Actions to quiet the Smurf amplifiers?

Dan Hollis replied:

> Dan Hollis wrote:
> > The last site I dealt with took _3 weeks_ to close their amplifiers once
> > they were notified. And this was a multimillion dollar publishing company.
> Wow, you sure get them to act quickly! How did you manage to get a big
> monstrous behemoth like "corporate america" to move that fast? :slight_smile:

They did nothing for two weeks, then their upstream threatened to pull
their connection.

If there were only some way to blackhole smurf amplifier routes
globally... sigh.

There is.

The method involves a software design change in the routers. For each
arriving packet, in addition to doing a routing lookup based on the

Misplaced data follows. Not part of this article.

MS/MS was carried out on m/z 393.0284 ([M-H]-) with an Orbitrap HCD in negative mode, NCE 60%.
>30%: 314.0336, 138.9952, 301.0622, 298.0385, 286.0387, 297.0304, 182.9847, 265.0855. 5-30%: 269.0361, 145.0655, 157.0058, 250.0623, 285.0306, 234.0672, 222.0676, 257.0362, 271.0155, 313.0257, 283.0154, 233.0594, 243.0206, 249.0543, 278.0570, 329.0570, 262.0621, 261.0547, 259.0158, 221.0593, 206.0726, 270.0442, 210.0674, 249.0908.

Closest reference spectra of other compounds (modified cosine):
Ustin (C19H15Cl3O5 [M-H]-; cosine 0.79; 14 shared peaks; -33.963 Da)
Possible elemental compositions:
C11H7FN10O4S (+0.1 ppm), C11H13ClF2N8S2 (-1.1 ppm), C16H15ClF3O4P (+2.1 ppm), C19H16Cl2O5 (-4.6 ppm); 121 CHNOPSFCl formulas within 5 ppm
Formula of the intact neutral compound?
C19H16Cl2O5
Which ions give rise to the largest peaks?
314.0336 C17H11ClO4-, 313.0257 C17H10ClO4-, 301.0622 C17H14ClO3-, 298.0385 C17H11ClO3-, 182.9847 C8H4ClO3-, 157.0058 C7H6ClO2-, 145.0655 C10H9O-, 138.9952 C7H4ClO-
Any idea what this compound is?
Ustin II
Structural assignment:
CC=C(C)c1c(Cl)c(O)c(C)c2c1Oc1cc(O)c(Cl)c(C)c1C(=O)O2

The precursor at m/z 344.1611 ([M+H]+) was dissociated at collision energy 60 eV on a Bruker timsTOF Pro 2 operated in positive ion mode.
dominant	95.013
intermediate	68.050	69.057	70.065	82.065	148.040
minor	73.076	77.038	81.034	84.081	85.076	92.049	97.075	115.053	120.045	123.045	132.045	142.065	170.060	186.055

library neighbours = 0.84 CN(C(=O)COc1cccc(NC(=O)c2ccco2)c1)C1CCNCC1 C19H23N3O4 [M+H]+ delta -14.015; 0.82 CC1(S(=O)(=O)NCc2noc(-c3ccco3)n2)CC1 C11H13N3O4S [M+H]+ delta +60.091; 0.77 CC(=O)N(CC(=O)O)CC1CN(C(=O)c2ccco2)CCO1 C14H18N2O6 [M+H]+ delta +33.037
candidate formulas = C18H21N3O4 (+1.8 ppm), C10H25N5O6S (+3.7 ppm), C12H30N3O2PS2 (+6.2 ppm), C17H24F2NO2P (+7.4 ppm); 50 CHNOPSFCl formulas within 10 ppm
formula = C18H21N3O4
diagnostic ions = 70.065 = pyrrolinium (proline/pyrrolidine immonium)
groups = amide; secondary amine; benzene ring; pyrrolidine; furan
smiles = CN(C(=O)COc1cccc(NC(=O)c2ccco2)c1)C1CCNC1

destination, also do a routing lookup based on the source address.
If the interface the packet arrived on is NOT in the list of addresses
that routing back to the source suggests, then discard the packet.
That will drop the majority of packets before they even read smurf
amplifiers, as they are generally forge-sourced to the ultimate target
of the attack. The first router hop with this implemented where the
source address is invalid will stop the attack. The core backbone
probably does not need to have this enabled, but all the leafs from it
should to ensure no forged sources can get through.

I have access list filters in place that block all sources from other
than my network space. I also block all incoming to *.*.*.255. There
should be no smurf originations or amplications in my network (except
non-forged from within, which we can deal with anyway, e.g. cancel,
fire, prosecute, etc.).

You left off "maim, pillory, and mutilate" <grin>